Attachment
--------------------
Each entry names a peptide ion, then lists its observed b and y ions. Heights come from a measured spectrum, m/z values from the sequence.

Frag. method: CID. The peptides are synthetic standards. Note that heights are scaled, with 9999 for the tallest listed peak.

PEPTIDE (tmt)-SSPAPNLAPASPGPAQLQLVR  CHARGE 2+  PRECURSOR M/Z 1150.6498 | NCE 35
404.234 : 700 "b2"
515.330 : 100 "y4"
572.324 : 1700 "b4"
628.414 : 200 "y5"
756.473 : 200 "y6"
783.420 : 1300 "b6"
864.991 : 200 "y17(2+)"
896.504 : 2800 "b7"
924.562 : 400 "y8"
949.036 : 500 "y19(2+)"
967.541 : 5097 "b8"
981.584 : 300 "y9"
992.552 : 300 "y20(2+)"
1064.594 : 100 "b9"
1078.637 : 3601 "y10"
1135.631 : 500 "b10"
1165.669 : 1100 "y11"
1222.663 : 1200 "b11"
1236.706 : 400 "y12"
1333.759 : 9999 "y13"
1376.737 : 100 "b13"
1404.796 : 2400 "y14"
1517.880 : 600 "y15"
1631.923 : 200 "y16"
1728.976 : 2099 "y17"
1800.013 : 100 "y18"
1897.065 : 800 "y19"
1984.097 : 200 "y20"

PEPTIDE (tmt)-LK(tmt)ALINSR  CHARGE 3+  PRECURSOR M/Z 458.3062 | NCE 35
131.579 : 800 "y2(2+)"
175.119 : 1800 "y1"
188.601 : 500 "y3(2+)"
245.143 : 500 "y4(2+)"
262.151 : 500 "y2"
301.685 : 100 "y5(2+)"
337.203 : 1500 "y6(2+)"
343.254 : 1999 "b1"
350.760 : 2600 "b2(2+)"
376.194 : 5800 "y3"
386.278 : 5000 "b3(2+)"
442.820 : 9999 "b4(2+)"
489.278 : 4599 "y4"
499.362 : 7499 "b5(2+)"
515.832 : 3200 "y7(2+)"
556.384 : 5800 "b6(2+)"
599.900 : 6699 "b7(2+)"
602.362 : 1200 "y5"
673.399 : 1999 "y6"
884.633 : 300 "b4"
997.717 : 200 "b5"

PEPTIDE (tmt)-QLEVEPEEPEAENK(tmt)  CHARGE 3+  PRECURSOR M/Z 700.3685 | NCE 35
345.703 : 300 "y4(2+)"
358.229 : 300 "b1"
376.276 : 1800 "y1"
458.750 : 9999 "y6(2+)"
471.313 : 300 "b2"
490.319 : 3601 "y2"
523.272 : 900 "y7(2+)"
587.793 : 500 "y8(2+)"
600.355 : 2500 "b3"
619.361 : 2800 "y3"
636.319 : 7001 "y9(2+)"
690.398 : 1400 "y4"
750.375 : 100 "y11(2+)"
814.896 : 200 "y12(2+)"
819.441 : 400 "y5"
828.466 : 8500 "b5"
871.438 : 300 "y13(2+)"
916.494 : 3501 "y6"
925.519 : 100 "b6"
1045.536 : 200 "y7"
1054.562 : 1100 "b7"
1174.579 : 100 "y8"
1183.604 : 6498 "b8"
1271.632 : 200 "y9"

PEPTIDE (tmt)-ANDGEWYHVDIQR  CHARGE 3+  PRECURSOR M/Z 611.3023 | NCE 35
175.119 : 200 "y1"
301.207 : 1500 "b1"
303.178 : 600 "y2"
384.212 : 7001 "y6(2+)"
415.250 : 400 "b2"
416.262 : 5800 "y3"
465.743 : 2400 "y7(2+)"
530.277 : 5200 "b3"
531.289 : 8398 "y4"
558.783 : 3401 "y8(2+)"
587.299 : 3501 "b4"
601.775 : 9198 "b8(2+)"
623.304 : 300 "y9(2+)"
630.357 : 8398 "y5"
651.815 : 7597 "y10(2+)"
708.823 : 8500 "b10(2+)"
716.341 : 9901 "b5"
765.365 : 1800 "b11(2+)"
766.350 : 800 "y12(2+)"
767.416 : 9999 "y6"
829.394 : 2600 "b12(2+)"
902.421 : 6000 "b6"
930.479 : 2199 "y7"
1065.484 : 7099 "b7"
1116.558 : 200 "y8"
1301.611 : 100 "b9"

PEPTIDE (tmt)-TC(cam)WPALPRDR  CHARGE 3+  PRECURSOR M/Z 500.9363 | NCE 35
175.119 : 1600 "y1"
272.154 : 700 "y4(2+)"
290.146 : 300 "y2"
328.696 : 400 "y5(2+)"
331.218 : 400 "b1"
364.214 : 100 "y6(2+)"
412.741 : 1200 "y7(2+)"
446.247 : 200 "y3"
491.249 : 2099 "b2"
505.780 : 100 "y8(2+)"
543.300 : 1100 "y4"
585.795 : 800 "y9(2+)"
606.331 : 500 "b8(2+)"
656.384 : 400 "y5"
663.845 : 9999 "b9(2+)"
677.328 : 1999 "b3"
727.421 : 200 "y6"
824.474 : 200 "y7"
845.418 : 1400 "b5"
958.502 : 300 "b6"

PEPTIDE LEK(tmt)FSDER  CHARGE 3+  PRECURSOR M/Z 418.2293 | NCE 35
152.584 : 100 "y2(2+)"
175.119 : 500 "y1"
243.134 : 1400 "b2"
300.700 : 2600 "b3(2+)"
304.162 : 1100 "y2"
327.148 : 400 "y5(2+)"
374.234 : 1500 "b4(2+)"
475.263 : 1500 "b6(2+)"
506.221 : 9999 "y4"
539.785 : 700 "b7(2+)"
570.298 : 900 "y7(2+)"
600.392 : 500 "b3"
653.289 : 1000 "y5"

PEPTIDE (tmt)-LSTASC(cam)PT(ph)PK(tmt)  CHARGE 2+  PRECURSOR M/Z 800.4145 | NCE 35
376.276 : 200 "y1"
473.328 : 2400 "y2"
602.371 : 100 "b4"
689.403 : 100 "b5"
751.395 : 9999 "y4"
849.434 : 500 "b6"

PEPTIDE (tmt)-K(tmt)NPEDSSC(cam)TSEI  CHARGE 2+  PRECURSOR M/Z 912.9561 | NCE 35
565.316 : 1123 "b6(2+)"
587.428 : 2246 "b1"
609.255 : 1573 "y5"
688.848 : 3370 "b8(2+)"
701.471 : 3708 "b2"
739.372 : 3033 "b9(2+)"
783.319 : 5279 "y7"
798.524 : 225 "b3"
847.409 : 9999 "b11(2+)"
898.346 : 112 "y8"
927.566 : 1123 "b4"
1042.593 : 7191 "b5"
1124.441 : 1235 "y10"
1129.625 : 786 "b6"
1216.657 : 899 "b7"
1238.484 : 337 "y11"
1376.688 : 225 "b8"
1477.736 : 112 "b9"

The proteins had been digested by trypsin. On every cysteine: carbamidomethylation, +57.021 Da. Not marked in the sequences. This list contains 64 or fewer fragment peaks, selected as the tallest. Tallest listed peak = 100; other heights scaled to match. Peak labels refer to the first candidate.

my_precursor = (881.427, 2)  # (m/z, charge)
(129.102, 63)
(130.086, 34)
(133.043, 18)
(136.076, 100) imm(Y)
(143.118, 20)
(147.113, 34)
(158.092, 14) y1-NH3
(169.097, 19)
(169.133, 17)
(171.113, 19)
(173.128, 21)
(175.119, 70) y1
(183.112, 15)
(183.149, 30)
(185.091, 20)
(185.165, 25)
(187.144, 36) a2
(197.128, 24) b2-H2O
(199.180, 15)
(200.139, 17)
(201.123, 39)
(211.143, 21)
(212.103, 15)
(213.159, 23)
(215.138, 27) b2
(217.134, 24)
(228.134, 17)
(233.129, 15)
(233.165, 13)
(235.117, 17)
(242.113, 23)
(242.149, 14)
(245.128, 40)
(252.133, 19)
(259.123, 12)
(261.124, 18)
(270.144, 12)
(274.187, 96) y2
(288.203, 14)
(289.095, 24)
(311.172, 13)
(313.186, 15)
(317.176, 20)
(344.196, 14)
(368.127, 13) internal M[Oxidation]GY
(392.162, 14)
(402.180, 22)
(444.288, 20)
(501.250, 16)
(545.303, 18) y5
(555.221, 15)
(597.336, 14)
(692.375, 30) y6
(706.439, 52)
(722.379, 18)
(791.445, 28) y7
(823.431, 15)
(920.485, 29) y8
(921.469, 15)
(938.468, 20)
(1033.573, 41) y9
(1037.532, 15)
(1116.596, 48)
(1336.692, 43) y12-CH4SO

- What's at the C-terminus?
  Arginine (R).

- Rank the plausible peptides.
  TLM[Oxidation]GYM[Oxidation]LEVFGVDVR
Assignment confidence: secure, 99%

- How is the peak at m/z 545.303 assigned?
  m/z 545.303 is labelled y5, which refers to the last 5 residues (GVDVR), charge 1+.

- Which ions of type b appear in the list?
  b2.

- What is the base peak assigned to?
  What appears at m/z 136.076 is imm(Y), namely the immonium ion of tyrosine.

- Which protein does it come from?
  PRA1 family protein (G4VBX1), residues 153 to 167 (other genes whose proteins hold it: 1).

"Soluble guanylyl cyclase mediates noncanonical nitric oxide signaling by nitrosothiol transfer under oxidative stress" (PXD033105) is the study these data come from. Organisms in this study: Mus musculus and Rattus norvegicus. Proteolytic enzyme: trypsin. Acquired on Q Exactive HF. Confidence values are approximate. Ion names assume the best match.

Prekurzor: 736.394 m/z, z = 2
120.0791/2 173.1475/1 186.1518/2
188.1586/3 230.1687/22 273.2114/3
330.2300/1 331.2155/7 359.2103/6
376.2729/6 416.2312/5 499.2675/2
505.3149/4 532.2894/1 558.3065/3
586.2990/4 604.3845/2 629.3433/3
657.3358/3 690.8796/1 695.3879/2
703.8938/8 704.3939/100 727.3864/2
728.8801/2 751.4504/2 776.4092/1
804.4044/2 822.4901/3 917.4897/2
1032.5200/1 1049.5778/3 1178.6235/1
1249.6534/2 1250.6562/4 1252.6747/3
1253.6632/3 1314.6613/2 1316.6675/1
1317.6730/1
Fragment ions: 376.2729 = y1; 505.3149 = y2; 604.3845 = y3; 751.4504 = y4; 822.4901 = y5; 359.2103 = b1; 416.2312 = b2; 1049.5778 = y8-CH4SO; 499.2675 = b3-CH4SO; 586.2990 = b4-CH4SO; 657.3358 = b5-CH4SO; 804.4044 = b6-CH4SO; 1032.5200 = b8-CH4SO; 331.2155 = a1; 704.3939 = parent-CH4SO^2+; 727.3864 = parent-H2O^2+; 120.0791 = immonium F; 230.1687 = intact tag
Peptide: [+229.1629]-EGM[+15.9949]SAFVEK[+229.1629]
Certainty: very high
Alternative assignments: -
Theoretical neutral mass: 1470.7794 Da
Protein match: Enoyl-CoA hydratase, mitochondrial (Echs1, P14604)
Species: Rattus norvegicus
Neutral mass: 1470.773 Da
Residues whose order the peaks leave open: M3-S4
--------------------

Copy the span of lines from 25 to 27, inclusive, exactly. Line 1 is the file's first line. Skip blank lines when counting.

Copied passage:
1404.796 : 2400 "y14"
1517.880 : 600 "y15"
1631.923 : 200 "y16"